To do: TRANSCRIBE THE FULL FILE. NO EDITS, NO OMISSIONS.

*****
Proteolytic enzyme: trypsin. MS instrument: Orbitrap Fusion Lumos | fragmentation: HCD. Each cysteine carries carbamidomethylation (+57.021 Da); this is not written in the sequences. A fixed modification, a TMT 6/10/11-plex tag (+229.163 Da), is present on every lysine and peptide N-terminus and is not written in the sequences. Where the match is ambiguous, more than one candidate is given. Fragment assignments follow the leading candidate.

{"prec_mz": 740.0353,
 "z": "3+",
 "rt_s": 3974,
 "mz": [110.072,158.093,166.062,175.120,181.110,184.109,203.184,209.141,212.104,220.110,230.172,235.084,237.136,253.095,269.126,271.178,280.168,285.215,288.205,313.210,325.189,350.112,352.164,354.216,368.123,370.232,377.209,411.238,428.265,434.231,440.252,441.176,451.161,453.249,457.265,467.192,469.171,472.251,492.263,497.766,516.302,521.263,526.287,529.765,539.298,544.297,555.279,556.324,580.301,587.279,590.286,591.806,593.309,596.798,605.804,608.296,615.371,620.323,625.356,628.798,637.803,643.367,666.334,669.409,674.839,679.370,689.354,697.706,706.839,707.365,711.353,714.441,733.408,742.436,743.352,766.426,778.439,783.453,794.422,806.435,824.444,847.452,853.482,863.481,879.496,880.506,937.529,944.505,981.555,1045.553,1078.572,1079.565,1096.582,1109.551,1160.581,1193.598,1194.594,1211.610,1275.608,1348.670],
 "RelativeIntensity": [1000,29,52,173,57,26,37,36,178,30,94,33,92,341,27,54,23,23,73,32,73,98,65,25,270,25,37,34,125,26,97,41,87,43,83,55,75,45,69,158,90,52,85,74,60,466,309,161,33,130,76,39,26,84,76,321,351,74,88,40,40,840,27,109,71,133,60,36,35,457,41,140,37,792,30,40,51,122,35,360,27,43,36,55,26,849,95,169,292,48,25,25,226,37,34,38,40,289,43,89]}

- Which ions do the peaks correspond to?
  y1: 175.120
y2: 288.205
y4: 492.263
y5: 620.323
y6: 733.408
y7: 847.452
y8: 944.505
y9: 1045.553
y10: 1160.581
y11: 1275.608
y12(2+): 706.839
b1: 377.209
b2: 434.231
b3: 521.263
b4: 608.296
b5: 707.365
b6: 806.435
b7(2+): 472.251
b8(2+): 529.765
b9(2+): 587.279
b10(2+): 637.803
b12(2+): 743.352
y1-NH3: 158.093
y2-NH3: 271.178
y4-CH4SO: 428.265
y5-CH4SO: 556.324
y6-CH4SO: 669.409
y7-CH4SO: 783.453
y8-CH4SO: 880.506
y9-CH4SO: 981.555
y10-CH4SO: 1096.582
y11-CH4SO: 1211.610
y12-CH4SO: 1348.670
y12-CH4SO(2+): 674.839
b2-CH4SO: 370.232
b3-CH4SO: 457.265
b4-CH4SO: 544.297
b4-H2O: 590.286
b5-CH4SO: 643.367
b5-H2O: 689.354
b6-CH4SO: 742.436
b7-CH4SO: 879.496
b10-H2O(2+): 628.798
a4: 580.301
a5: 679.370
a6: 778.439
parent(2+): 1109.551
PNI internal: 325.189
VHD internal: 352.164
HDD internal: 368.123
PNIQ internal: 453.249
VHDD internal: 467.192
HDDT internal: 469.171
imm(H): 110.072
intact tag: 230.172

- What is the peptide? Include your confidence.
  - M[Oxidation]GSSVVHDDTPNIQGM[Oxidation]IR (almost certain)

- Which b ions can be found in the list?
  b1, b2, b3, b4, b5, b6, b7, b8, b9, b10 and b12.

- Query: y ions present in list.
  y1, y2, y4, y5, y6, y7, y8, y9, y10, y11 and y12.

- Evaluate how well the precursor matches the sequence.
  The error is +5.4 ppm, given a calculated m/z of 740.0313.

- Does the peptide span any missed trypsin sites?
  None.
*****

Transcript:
Proteolytic enzyme: trypsin. MS instrument: Orbitrap Fusion Lumos | fragmentation: HCD. Each cysteine carries carbamidomethylation (+57.021 Da); this is not written in the sequences. A fixed modification, a TMT 6/10/11-plex tag (+229.163 Da), is present on every lysine and peptide N-terminus and is not written in the sequences. Where the match is ambiguous, more than one candidate is given. Fragment assignments follow the leading candidate.

{"prec_mz": 740.0353,
 "z": "3+",
 "rt_s": 3974,
 "mz": [110.072,158.093,166.062,175.120,181.110,184.109,203.184,209.141,212.104,220.110,230.172,235.084,237.136,253.095,269.126,271.178,280.168,285.215,288.205,313.210,325.189,350.112,352.164,354.216,368.123,370.232,377.209,411.238,428.265,434.231,440.252,441.176,451.161,453.249,457.265,467.192,469.171,472.251,492.263,497.766,516.302,521.263,526.287,529.765,539.298,544.297,555.279,556.324,580.301,587.279,590.286,591.806,593.309,596.798,605.804,608.296,615.371,620.323,625.356,628.798,637.803,643.367,666.334,669.409,674.839,679.370,689.354,697.706,706.839,707.365,711.353,714.441,733.408,742.436,743.352,766.426,778.439,783.453,794.422,806.435,824.444,847.452,853.482,863.481,879.496,880.506,937.529,944.505,981.555,1045.553,1078.572,1079.565,1096.582,1109.551,1160.581,1193.598,1194.594,1211.610,1275.608,1348.670],
 "RelativeIntensity": [1000,29,52,173,57,26,37,36,178,30,94,33,92,341,27,54,23,23,73,32,73,98,65,25,270,25,37,34,125,26,97,41,87,43,83,55,75,45,69,158,90,52,85,74,60,466,309,161,33,130,76,39,26,84,76,321,351,74,88,40,40,840,27,109,71,133,60,36,35,457,41,140,37,792,30,40,51,122,35,360,27,43,36,55,26,849,95,169,292,48,25,25,226,37,34,38,40,289,43,89]}

- Which ions do the peaks correspond to?
  y1: 175.120
y2: 288.205
y4: 492.263
y5: 620.323
y6: 733.408
y7: 847.452
y8: 944.505
y9: 1045.553
y10: 1160.581
y11: 1275.608
y12(2+): 706.839
b1: 377.209
b2: 434.231
b3: 521.263
b4: 608.296
b5: 707.365
b6: 806.435
b7(2+): 472.251
b8(2+): 529.765
b9(2+): 587.279
b10(2+): 637.803
b12(2+): 743.352
y1-NH3: 158.093
y2-NH3: 271.178
y4-CH4SO: 428.265
y5-CH4SO: 556.324
y6-CH4SO: 669.409
y7-CH4SO: 783.453
y8-CH4SO: 880.506
y9-CH4SO: 981.555
y10-CH4SO: 1096.582
y11-CH4SO: 1211.610
y12-CH4SO: 1348.670
y12-CH4SO(2+): 674.839
b2-CH4SO: 370.232
b3-CH4SO: 457.265
b4-CH4SO: 544.297
b4-H2O: 590.286
b5-CH4SO: 643.367
b5-H2O: 689.354
b6-CH4SO: 742.436
b7-CH4SO: 879.496
b10-H2O(2+): 628.798
a4: 580.301
a5: 679.370
a6: 778.439
parent(2+): 1109.551
PNI internal: 325.189
VHD internal: 352.164
HDD internal: 368.123
PNIQ internal: 453.249
VHDD internal: 467.192
HDDT internal: 469.171
imm(H): 110.072
intact tag: 230.172

- What is the peptide? Include your confidence.
  - M[Oxidation]GSSVVHDDTPNIQGM[Oxidation]IR (almost certain)

- Which b ions can be found in the list?
  b1, b2, b3, b4, b5, b6, b7, b8, b9, b10 and b12.

- Query: y ions present in list.
  y1, y2, y4, y5, y6, y7, y8, y9, y10, y11 and y12.

- Evaluate how well the precursor matches the sequence.
  The error is +5.4 ppm, given a calculated m/z of 740.0313.

- Does the peptide span any missed trypsin sites?
  None.